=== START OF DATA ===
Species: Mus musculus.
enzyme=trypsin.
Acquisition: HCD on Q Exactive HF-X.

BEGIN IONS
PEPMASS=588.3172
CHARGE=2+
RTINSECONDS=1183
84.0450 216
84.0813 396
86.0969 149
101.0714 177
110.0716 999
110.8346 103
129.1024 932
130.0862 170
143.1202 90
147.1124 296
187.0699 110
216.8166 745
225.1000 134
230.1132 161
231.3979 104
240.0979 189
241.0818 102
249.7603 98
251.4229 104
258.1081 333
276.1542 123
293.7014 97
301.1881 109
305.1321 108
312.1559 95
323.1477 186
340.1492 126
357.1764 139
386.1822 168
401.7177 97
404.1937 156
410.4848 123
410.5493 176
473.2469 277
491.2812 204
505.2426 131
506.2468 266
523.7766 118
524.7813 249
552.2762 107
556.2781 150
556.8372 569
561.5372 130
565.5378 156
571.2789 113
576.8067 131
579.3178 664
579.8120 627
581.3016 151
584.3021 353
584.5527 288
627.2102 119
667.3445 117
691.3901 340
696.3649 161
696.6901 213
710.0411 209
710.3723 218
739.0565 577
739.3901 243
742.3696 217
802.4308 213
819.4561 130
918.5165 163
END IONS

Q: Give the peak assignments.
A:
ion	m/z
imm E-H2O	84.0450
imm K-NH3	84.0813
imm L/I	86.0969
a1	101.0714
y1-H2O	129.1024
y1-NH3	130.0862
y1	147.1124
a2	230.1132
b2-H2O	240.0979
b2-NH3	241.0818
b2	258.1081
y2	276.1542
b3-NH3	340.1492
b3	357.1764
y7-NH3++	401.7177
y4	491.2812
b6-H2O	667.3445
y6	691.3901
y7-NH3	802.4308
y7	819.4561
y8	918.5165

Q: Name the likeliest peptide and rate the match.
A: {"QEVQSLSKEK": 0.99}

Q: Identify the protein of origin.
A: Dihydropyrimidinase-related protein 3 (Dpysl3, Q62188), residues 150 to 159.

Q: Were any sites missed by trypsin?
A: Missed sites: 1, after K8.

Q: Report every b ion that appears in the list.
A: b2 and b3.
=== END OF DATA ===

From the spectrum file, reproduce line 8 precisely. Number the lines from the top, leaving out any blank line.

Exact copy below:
84.0450 216